Outdoor education carries on with computer classes

First-year charter school at Riveredge Nature Center uses online lessons to stay connected during stay-at-home directive
Ozaukee Press Staff

How do you attend an outdoor school when you’re generally confined to your home and supposed to do your schoolwork on a computer device?

That’s the challenge facing the staff of the Riveredge Outdoor Learning Elementary School (ROLES) at the Riveredge Nature Center, a charter school of the Northern Ozaukee School District. 

“It’s been an interesting experience; quite an adjustment,” Lead Teacher Jessica Tipkemper said. “Our model doesn’t translate as easy.”

ROLES is in its first year, teaching about 70 children in kindergarten through fourth grade.

It is one of the few outdoor learning schools in the state, in which classes are held outside all year long, even in rain and snow.

Unlike many other schools, such as those in the Northern Ozaukee School District, each student does not have a laptop or tablet to use during school, so students sent home are dependent on whatever devices they have there, Tipkemper said.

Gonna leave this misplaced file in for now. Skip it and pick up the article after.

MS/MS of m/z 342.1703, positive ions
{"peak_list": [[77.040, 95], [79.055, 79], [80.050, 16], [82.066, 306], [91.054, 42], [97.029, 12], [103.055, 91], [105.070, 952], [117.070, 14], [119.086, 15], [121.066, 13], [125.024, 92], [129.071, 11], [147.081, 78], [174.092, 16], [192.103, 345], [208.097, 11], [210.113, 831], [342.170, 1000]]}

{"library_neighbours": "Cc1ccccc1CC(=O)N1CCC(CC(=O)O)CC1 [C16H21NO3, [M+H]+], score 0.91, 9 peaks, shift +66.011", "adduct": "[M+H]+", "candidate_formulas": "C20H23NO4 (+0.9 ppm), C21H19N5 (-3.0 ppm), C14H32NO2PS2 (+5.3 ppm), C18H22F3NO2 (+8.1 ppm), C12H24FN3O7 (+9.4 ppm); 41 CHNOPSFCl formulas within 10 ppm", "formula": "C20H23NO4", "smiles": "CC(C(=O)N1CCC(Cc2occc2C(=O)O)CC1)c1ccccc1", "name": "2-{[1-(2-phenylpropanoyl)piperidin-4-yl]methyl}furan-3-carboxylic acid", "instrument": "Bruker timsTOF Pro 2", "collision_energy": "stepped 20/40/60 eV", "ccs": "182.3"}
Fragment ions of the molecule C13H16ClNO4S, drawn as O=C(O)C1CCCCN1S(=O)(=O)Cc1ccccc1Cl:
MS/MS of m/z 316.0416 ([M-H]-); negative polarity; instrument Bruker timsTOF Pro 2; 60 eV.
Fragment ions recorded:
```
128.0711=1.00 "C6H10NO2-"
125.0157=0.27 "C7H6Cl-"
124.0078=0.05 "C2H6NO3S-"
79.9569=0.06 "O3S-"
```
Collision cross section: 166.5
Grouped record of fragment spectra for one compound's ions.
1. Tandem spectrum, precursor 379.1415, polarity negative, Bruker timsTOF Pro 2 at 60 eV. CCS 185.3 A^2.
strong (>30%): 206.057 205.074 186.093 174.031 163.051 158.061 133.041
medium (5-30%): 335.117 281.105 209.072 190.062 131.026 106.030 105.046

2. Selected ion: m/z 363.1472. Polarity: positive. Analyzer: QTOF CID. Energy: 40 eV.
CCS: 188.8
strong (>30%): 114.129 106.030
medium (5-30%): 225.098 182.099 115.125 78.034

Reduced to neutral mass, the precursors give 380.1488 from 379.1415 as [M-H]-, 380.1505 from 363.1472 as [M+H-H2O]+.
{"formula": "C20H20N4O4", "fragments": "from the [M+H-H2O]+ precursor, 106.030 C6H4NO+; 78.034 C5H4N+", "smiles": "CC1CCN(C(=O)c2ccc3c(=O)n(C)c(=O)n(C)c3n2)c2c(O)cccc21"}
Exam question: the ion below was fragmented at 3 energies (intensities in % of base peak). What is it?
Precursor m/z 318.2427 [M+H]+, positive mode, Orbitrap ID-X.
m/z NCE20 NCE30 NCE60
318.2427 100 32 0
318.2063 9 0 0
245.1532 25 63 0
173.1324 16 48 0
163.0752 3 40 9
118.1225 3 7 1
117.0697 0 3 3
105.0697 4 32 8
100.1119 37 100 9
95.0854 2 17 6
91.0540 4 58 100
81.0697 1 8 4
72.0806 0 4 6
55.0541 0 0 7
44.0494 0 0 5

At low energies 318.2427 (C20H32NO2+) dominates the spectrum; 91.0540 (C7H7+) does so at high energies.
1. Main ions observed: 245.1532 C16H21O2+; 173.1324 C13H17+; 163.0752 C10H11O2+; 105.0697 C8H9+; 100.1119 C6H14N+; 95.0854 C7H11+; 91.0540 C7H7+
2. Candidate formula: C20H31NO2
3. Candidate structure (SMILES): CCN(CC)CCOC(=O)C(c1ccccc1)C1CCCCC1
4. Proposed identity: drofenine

But it helps that the school is small, with class sizes of only 15 or 16 students, she added.

“The gift is that we can be very nimble, and we can reach out to parents and see what works best for them,” Tipkemper said.

The consensus from parents, she said, is to use a blended approach that blends online resources, remote one-on-one time and self-guided outdoor explorations, which include students finding their personal “sit spots” outside for studying, just as they do at Riveredge. 

“It’s the same thing we’ve been doing all year, but just in your back yard,” Tipkemper said. “Some families have embraced going outdoors. We’re getting pictures of families going on hikes. That is a really heartening thing to me.”

Tipkemper said what students say they have missed most is spending time with their classmates and friends.

To try to maintain a sense of community, Tipkemper said, the school is engaging in live meetings online, remote face-to-face interactions between staff and students, texting and social media.

In one online session, Tipkemper said she asked her students what has surprised them most.

“One of them said, ‘I’m surprised that I’m on my computer for my nature school.’

“It’s new to all of us so each teacher is doing what’s working for them,” she said. “We are working to provide the same model of education with nature inquiry. We just have to shift and adjust to these circumstances.

“We know we have a journey ahead of us. But what’s great is we have a community that’s very intentional.”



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